• Type_Val(Type, Val)
• solution #2
• Modules_Descr(M_id, M_name, Type)
• Module_Val(M_id, Val)
• are they both non-loss? (apply Heath’s theorem)
• is there one better than the other?
Solution #1 vs Solution #2
• u1: insert the fact that a 3 semester module is worth 1.5cu
• u2: modify 1 semester modules; they are not worth 0.5cu any longer, they are 0.75cu
• u3: change the type of a module but forget to change its value
• solution #2
• u1 and u2 are impossible or very difficult to perform
• u3 is allowed
• solution #1
• u1 and u2 are straightforward
• u3 is not allowed
Solution #1 vs Solution #2
• solution #1
• more expressive
• certain facts cannot be expressed in solution #2; e.g. the value of a new type
• updates can be independently performed on the two component relations (i.e. all constraints are properly expressed)
• in solution #2: Type  Value is lost, so this constraint must be enforced by the user by procedural code
• independent projections
• updates can be performed independently on each projection, without the danger of ending with inconsistent data

M-id

Type

M_name

M-id

Type

M_name

Value

M_id

Value

Type

Independent projections

M_name

M-id

Type

Value

Solution #1

Solution #2

one transitive : intra

one direct : lost

all direct : intra

all transitive : inter

Independent projections - Risanen
• R1 and R2 are two projections of R; R1 and R2 are independent if and only if
• every FD in R is a logical consequence of the FDs in R1 and R2
• the common attributes of R1 and R2 for a candidate key for at least one of R1 or R2
• atomic relation
• cannot be decomposed into independent projections
Dependency preservation
• R was decomposed (normalisation) into R1, …, Rn
• S - the set of FDs for R
• S1, …, Sn - the set of FDs for R1, …, Rn (each Si refers to only the attributes of Ri)
• S’ = S1 …  Sn (usually, S’  S)
• the decomposition is dependency preserving if S’+ = S+
Normalisation vs dependency preservation
• there are cases when there is an either-or situation regarding the normalisation and the preserving of functional dependencies:
• either the relation is normalised and some FDs are lost
• or, some FDs are not lost (they are expressed in the original relation), but the relation is not in its higher normal form possible
• in this case, no solution is better than the other
• other criteria will have to be considered to judge better

Patient

Doctor

Disease

Normalisation vs dependency preservation: Example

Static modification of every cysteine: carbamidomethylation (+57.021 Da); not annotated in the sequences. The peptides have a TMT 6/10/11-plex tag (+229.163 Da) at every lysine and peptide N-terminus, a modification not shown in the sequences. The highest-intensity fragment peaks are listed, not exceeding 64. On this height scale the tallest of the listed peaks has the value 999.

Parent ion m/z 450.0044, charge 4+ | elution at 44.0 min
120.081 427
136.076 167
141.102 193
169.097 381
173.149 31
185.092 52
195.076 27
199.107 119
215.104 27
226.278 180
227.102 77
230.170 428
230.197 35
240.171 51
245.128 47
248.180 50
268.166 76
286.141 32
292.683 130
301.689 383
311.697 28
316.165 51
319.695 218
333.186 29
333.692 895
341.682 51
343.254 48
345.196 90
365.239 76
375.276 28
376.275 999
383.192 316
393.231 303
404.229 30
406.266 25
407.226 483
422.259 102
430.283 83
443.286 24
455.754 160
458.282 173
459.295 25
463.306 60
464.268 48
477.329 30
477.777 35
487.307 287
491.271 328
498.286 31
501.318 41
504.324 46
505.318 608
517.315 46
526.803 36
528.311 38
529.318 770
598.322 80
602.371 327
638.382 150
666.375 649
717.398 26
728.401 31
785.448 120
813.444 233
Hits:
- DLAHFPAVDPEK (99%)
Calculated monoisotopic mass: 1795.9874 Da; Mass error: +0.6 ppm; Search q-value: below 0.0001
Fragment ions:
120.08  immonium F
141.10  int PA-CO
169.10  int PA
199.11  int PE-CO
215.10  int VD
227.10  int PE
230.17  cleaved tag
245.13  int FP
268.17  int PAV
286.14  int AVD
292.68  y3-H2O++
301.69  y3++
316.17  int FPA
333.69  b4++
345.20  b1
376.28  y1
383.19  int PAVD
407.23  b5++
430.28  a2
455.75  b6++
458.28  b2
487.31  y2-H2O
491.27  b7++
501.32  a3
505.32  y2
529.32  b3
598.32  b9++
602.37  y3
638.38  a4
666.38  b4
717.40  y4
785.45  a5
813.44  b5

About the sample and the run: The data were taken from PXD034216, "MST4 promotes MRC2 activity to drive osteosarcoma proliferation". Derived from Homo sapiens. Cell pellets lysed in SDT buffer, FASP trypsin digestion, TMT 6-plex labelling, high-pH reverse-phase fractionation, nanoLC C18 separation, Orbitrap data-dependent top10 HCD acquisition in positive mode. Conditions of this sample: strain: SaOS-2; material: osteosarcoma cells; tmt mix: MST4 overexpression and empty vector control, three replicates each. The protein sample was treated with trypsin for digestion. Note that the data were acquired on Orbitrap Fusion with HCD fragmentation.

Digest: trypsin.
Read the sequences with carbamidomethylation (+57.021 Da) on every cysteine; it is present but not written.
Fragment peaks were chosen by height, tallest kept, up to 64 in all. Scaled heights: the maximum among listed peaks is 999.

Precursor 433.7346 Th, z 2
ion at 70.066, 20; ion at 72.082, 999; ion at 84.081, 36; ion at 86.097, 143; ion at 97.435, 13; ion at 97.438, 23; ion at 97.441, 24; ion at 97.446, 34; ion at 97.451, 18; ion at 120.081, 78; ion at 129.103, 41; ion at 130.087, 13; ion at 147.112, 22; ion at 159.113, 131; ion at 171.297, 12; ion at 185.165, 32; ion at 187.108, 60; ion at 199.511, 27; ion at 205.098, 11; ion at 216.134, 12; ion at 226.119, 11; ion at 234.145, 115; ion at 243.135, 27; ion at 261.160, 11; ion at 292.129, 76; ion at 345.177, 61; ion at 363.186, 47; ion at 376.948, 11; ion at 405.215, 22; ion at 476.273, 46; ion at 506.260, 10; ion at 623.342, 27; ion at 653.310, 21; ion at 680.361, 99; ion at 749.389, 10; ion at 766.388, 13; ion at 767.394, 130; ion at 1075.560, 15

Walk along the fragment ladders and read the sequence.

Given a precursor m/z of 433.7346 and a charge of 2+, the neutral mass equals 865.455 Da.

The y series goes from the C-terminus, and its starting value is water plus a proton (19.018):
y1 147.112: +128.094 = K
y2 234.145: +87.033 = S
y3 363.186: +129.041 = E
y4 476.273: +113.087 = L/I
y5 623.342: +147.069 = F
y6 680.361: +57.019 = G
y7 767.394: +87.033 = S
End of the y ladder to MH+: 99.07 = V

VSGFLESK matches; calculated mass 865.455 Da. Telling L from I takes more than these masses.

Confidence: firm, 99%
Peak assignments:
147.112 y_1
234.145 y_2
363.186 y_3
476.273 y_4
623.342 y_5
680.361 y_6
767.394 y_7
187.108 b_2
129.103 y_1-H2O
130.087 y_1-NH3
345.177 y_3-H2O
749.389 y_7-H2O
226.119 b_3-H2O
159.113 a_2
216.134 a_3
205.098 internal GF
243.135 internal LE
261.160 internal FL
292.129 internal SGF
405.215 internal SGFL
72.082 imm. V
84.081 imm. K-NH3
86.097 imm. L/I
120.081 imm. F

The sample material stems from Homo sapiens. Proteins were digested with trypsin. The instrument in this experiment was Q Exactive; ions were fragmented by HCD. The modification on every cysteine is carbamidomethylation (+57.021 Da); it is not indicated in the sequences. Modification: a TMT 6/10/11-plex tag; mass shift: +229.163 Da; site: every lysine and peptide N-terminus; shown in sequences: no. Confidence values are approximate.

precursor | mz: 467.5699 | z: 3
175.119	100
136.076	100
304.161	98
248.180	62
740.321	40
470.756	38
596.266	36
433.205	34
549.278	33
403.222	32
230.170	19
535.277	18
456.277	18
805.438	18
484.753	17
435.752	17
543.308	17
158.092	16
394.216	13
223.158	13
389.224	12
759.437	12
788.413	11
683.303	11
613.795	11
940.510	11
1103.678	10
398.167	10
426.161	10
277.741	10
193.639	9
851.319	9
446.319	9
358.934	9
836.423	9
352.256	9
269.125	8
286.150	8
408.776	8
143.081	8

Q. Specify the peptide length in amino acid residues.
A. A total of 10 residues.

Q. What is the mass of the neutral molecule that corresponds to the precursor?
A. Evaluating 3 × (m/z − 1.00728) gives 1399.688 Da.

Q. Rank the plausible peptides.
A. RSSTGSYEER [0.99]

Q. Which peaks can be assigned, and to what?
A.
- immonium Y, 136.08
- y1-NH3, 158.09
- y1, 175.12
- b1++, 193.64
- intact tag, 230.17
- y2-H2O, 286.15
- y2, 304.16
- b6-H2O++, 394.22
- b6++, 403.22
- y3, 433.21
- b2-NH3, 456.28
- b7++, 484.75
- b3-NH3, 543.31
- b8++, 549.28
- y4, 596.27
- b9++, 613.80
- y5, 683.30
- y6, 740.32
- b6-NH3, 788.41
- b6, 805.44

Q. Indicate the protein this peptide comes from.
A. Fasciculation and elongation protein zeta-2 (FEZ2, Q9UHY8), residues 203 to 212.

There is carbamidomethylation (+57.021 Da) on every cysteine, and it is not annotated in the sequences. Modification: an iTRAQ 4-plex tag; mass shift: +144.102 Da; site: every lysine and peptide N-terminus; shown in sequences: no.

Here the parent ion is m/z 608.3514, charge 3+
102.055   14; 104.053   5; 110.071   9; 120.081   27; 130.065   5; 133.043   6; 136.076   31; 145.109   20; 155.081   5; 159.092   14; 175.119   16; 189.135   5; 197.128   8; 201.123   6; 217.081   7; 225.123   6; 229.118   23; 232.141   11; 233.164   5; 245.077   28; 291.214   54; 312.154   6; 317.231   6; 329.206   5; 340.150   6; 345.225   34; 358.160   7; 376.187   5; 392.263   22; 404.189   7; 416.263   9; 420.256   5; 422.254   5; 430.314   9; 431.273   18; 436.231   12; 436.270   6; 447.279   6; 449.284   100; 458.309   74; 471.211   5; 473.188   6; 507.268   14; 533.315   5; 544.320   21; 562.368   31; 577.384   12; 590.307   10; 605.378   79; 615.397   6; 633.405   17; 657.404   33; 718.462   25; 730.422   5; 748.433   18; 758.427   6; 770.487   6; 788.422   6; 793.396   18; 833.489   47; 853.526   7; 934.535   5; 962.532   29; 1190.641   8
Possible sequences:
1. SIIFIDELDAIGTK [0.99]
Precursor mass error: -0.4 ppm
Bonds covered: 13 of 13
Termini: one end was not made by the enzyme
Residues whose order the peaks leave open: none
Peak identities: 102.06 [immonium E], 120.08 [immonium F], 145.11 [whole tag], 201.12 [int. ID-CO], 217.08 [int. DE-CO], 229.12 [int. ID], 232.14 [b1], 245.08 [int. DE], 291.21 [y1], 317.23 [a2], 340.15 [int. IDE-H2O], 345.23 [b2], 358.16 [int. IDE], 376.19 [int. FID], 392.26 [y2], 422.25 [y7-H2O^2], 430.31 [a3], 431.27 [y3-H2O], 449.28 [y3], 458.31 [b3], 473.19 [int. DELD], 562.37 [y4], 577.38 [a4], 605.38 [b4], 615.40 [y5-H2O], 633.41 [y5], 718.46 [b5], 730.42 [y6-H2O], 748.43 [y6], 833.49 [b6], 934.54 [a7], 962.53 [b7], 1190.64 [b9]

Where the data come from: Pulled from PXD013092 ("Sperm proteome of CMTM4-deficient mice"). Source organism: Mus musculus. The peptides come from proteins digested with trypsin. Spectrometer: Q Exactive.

• a patient is treated by a single doctor for a certain disease
• each doctor only treats one kind of disease
• a doctor can treat more than one patient
• is this relation BCNF?
• can you identify update anomalies?
• consider also (Patient, Disease, Doctor, Treatment)
• with Patient, Disease  Treatment
Possible decompositions

non-loss? (choose PKs)

non-loss? (choose PKs)

Heath’s theorem (choose PKs)

BCNF vs dependency preservation

and

do not enforce a FD existing in the original specification, namely:

e.g. a patient can be given two doctors that treat the same disease (the system

will not disallow this); the constraint would have to be maintained by procedural code

BCNF vs dependency preservation
• not every FD is expressible through normalisation
• when the relation was in its original form (3NF)
• (Patient, Disease)  Doctor was expressed
• a doctor could not be assigned to more than one patient-disease
• Doctor  Disease was not expressed
• generated update anomalies
• in BCNF (decomposed)
• Doctor  Disease was expressed
• (Patient, Disease)  Doctor was not expressed
• generated update anomalies (refer to previous slide)
• this latter FD would not have been expressed even if the decomposition in all three 2-attribute relations had been considered
Conclusions
• normal forms : formalisation of common sense
• art  engineering
• possibility for automation; difficult, because of non-determinism (more than one choices at one step)
• BCNF
• always achievable
• notalways free of update anomalies, because it cannot always express all the FDs existing in the problem
• there are higher normal forms (4NF, 5NF)
• defined on the basis of other concepts (not FDs)